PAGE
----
Freedom Alert

Nearly thirty Angolans were arrested, imprisoned and are being held incommunicado following a September 3 demonstration of more than 200 people calling on President Jose Eduardo dos Santos to resign. Organizers mobilized participants beforehand by sharing a “call to action” video on YouTube. A number of journalists, including Voice of America (VOA) reporter Alexander Neto were beaten in an attempt to prevent media coverage of the demonstration, along with citizens. Demonstrators allege police brutality, yet police blame demonstrators for the violence. President Dos Santos’ party, the People's Movement for the Liberation of Angola - Labour Party (MPLA), is expected to win general elections next year.

After a wave of recent violence resulting in several injuries and the death of one person, authorities in Kinshahsa— a state in the Democratic Republic of Congo— have imposed a five-day ban on political protests. Police used tear gas and gunfire to silence protests related to the upcoming November election, targeting in particular supporters of opposition party the Union for Democracy and Social Progress (UDPS). UDPS’ headquarters were attacked on September 13 by supporters of President Joseph Kabila’s Party for Reconstruction and Democracy –PPRD accused UDPS of previously setting fire to its headquarters.

Congressman Howard Berman (D-CA28), ranking member of the House Foreign Affairs Committee, has released the Global Partnerships Act of 2011, a piece of legislation that would completely overhaul America’s foreign assistance framework. Congressman Berman explained in a speech given at the American Enterprise Institute the need to update the America’s global aid.

Computer programmer Surapak Puchaieseng was arrested, detained and had his computer confiscated after “insulting” the Thai royal family on Facebook. Puchaieseng‘s arrest marks the first lèse majesté case since prime minister Yingluck Shinawatra was elected. He also was accused of violating the 2007 Computer Crimes Act. Yingluck is the sister of former prime minister Thaksin Shinawatra, and assumed office in August 2011.


Blogger and cyber activist Imad Bazi was blacklisted, detained and deported from the Cairo International Airport upon returning from surgery in Lebanon. Authorities reportedly blacklisted Bazi because of his support for and meetings with blogger Micael Nabil Sanad- jailed for criticizing the military. He and Sanad planned to discuss making a documentary film about the uprisings. Bazi is the executive director for regional blogger network, Cyber ACT. He has faced threats from Hezbollah in Lebanon, and frequently travels between Lebanon and Egypt using a valid visa.

Syrian journalist and Al Hayat contributor Amer Matar was arrested by Syrian security forces on September 3 in Damascus, likely for his role in aiding anti-regime activists. Matar suspected that his life was in danger, emailing his will to a friend several days prior to his arrest. He worked closely with youth groups advocating for peaceful demonstrations, and used Facebook to encourage others to participate in demonstrations. Matar was also arrested in April 2011 and held for more than half of month without being charged before he was released.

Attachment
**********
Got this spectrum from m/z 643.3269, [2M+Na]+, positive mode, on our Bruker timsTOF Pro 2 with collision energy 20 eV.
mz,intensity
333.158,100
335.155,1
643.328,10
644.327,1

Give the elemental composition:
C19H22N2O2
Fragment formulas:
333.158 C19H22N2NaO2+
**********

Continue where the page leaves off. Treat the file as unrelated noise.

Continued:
14-year-old Ali Jawad Ahmad was killed during a peaceful demonstration in Bahrain on August 31 when security forces used excessive force and threw a tear gas canister at his head, according to his family and activists. The Interior Ministry claims the canister was not the cause of his death, and there was “no police action” in the area at the time. Yet activists blame security forces and are mourning Ahmad’s death by staging large-scale protests across the country.

Uzbekistan, one of the world’s most repressive countries, launched its own social networking site Muloqot (“dialogue) on September 1. User access to the site will be restricted to Uzbek citizens and they will be required to provide a cell phone number in order to register. Although the level of censorship the site will be subjected to is unclear, given the authoritarian nature of the regime, it is likely the government will monitor content and user activity. Muloqot will aim to rival Facebook, which remains the most popular social networking site in Uzbekistan with over 80,000 users. The launch was scheduled to coincide with the 20th anniversary of Uzbekistan’s “independence.”

The editor of independent Tajikh newspaper Farazh, Khurshed Atovullo, was attacked along with his brother and brother-in-law in Dushanbe, Tajikistan on August 31. According to media sources, Atovullo was on his way to an Eid al-Fitr celebration when three men wielding clubs beat him. The motive behind the attack is unclear, although Atovullo saw his assailants’ license plate and reported the attack to the police. This was not the first time Atovullo’s work likely was the cause of endangerment, as he was nearly killed in a 1995 attack. His newspaper Farazh has faced obstacles in the last year, banned from using printing facilities and then shut down for three weeks in 2010 after coverage of military activity.

In an effort to gain admittance to the European Union and comply with its pressure to eliminate legislation targeting religious minorities, Turkey will compensate non-Muslim minorities and return property lost since 1936, according to Turkish Prime Minister Recep Tayyip Erdogan. The announcement to return stolen property to Greek, Jewish and Armenian groups - including schools, hospitals, cemeteries and orphanages- comes despite parliamentary opposition to the decree. Minorities will receive financial compensation in the event the property was stolen or seized.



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